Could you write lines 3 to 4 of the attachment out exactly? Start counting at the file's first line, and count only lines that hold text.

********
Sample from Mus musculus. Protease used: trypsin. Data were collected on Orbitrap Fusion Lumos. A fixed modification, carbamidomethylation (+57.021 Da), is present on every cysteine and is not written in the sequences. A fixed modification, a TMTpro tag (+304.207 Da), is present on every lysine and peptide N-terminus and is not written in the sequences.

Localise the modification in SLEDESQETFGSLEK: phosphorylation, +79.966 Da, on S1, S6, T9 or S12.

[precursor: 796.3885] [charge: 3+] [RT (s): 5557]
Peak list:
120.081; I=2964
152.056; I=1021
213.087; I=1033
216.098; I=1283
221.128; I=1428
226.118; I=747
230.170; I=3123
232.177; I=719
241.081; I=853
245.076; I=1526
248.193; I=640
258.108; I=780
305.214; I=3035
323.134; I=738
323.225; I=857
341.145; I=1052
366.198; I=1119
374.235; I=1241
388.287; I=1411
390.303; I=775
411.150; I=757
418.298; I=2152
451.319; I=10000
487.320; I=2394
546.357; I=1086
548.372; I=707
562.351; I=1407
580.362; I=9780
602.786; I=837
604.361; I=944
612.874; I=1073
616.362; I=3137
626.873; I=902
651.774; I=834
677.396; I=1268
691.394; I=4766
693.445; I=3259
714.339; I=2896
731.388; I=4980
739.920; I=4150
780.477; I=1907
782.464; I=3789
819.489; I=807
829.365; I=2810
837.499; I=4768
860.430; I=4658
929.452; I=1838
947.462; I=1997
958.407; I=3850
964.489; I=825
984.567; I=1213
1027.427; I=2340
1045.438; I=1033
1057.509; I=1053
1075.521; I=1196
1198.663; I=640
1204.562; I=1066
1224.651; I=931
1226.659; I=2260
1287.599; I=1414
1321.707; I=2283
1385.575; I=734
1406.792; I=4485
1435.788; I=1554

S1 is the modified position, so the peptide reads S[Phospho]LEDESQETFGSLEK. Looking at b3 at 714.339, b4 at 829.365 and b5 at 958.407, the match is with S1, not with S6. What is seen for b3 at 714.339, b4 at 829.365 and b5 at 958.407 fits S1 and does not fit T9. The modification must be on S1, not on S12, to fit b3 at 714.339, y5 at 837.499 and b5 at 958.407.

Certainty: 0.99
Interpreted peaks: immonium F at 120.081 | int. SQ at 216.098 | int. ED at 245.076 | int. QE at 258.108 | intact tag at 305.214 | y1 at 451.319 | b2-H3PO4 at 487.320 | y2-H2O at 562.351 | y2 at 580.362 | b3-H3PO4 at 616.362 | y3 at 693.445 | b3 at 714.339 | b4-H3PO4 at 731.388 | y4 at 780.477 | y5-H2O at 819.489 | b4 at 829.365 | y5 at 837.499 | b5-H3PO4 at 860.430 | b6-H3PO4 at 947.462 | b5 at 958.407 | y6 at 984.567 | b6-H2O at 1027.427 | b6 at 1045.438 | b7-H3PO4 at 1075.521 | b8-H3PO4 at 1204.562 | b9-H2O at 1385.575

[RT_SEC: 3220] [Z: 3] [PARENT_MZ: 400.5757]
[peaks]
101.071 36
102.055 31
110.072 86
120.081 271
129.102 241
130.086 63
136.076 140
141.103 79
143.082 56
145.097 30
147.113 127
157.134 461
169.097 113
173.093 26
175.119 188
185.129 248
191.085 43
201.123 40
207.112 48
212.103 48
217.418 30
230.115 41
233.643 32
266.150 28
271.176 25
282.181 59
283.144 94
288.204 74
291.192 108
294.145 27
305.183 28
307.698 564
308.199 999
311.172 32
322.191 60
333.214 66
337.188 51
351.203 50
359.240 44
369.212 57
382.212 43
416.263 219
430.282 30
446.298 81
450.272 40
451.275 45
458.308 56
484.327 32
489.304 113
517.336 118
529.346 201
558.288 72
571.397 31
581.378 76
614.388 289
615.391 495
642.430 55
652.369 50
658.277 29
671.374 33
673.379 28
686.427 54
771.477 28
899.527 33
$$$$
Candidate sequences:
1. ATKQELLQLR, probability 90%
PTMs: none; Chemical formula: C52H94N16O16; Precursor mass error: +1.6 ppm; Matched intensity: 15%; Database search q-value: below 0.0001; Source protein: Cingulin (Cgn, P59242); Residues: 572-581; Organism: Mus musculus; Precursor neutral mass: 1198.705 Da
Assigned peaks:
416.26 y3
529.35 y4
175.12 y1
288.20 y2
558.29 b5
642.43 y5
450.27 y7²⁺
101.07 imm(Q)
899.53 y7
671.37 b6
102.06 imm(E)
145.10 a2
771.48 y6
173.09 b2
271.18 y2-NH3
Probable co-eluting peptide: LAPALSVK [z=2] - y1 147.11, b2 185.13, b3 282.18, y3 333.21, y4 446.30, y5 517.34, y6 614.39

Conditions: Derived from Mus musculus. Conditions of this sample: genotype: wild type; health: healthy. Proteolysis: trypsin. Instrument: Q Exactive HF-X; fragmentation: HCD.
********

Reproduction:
[precursor: 796.3885] [charge: 3+] [RT (s): 5557]
Peak list: